The Achievable Dream 5-part series - the definitive guide on DVD for planning your motorcycle adventure. Get Ready! covers planning, paperwork, medical and many other topics! "Inspirational and Awesome!" See the trailer here!
Gear Up! is a 2-DVD set, 6 hours! Which bike is right for me? How do I prepare the bike? What stuff do I need - riding gear, clothing, camping gear, first aid kit, tires, maps and GPS? What don't I need? How do I pack it all in? Lots of opinions from over 150 travellers! "This DVD will save you a fortune!"See the trailer here!
So you've done it - got inspired, planned your trip, packed your stuff and you're on the road! This section is about staying healthy, happy and secure on your motorcycle adventure. And crossing borders, war zones or oceans!
On the Road! is 5.5 hours of the tips and advice you need to cross borders, break down language barriers, overcome culture shock, ship the bike and deal with breakdowns and emergencies."Just makes me want to pack up and go!" See the trailer here!
Tire Changing!Grant demystifies the black art of Tire Changing and Repair to help you STAY on the road! "Very informative and practical." See the trailer here!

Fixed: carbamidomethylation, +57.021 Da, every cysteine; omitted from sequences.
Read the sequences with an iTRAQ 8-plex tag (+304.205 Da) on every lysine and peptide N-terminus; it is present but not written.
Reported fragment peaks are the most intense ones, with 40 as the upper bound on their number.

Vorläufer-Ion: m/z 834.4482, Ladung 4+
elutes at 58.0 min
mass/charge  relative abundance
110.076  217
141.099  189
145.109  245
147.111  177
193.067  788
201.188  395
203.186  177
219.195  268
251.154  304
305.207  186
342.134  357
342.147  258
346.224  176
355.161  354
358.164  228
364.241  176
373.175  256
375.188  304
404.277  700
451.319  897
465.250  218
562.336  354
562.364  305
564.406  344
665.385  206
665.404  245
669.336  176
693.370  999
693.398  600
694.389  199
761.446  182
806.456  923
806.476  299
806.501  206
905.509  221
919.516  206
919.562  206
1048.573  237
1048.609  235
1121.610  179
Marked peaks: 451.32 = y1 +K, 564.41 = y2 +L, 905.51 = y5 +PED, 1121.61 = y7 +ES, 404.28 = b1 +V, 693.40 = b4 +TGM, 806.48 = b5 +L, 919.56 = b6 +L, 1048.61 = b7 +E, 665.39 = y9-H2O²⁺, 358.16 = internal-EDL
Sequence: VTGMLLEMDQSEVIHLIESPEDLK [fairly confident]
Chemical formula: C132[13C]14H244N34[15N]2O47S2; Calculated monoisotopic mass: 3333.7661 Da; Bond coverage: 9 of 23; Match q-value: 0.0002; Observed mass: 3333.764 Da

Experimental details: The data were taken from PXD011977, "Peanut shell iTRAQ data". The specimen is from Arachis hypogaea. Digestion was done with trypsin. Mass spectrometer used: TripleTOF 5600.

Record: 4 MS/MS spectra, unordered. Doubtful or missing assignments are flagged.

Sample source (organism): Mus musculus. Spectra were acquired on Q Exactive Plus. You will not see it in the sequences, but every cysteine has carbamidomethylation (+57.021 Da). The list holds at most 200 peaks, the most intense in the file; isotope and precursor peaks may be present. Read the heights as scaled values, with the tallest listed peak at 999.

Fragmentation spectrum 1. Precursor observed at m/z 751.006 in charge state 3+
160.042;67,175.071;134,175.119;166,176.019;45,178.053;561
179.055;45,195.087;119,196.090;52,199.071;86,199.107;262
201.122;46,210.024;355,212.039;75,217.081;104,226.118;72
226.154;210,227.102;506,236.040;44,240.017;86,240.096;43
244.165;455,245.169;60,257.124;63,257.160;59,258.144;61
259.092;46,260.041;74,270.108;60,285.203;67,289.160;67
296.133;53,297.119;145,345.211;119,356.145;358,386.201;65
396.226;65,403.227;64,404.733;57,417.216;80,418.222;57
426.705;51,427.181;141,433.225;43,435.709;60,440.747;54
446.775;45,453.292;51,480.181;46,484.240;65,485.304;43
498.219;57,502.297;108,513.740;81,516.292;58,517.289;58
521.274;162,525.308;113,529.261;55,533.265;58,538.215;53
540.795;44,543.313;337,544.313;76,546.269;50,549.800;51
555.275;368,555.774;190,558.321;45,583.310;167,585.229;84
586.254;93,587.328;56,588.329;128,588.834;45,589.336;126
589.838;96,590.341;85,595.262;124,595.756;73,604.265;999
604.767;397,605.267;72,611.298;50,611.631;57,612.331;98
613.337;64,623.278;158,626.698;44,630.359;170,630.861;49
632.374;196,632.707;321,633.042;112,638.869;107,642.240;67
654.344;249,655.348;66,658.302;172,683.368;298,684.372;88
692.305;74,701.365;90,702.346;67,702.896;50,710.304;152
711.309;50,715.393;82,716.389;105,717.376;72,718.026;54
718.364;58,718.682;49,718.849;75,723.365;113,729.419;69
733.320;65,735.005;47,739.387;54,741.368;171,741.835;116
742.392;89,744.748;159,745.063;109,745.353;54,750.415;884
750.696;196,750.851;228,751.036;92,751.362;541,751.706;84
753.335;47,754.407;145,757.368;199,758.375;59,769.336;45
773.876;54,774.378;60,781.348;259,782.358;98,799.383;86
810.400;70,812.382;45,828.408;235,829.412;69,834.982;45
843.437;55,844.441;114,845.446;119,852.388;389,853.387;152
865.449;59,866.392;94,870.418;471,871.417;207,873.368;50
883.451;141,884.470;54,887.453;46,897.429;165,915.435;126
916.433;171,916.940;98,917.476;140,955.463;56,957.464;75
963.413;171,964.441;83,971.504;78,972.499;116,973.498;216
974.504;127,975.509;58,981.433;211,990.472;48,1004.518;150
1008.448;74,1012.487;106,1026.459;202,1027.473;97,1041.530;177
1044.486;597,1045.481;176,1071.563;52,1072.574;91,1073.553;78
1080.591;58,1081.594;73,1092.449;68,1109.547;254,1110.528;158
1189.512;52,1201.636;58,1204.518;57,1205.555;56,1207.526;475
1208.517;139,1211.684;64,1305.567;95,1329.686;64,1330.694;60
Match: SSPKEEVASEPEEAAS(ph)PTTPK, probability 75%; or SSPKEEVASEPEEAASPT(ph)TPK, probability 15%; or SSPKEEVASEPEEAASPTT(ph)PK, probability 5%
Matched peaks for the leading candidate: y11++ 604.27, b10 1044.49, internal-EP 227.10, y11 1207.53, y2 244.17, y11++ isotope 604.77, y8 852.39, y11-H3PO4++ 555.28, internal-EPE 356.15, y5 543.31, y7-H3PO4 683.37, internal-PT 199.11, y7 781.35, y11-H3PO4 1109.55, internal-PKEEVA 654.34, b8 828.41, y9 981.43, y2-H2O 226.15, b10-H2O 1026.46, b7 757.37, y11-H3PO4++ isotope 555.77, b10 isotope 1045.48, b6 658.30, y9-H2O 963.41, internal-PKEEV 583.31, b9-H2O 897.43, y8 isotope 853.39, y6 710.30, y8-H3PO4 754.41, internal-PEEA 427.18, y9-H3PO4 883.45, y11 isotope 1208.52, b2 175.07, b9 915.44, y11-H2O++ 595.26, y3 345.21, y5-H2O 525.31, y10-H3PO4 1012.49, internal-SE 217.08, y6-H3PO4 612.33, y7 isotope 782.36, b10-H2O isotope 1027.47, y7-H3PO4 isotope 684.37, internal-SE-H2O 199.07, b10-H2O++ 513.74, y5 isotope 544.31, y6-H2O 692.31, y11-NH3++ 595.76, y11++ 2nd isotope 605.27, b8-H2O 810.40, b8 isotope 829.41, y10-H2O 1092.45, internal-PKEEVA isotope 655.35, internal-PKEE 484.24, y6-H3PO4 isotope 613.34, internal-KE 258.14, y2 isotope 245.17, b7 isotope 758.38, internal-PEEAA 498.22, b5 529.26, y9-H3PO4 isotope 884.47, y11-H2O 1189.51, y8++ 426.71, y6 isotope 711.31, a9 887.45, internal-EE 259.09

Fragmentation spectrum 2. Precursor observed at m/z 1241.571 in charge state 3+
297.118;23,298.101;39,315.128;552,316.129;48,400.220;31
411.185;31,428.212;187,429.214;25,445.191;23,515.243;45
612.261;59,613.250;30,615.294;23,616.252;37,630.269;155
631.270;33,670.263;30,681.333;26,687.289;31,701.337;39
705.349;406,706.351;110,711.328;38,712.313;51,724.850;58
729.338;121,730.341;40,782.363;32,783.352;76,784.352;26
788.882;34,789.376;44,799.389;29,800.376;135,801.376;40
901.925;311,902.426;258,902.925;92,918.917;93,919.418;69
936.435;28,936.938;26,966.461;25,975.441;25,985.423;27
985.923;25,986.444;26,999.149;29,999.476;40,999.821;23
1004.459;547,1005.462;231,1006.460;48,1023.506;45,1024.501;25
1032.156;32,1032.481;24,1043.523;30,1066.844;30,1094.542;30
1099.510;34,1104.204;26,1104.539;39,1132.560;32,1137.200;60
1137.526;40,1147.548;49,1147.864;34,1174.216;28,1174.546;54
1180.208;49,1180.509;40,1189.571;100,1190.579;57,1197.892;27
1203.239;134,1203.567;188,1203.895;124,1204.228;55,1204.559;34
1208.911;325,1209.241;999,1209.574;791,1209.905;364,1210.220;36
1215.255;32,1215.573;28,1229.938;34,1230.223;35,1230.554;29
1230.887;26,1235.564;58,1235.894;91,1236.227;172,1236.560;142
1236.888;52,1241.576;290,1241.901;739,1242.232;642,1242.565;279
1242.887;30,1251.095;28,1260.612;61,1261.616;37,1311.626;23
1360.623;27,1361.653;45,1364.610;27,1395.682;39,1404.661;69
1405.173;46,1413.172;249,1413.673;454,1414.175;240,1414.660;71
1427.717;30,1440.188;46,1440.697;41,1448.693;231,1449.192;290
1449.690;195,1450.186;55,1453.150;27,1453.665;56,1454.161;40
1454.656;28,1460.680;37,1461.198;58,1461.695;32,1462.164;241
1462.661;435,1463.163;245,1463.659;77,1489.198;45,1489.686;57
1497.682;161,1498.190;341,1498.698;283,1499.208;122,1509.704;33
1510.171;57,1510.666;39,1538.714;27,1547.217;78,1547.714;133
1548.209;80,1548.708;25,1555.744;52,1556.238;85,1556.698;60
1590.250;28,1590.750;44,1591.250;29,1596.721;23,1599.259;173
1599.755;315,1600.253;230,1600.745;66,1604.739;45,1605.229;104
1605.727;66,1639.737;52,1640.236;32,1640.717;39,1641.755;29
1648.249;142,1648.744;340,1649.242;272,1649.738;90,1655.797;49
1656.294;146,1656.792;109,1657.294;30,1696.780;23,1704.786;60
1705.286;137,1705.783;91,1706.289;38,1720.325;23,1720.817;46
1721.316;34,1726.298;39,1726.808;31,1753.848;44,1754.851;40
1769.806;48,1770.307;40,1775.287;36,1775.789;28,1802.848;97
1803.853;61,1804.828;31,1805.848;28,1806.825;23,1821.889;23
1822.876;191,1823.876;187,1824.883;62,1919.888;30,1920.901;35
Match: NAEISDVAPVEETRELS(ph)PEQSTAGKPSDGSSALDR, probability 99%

Ladies on the Loose! For the first time ever, a motorcycle travel DVD made for women, by women! These intrepid women share their tips to help you plan your own motorcycle adventure. They also answer the women-only questions, and entertain you with amazing tales from the road! Presented by Lois Pryce, veteran solo traveller through South America and Africa and author of 'Lois on the Loose', and 'Red Tape and White Knuckles.'
"It has me all fired up to go out on my own adventure!" See the trailer here!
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Achievable Dream The definitive guide to planning your motorcycle adventure! This insanely ambitious 2-year project has produced an informative and entertaining 5-part, 18 hour DVD series. "The ultimate round the world rider's how-to DVD!" MCN UK.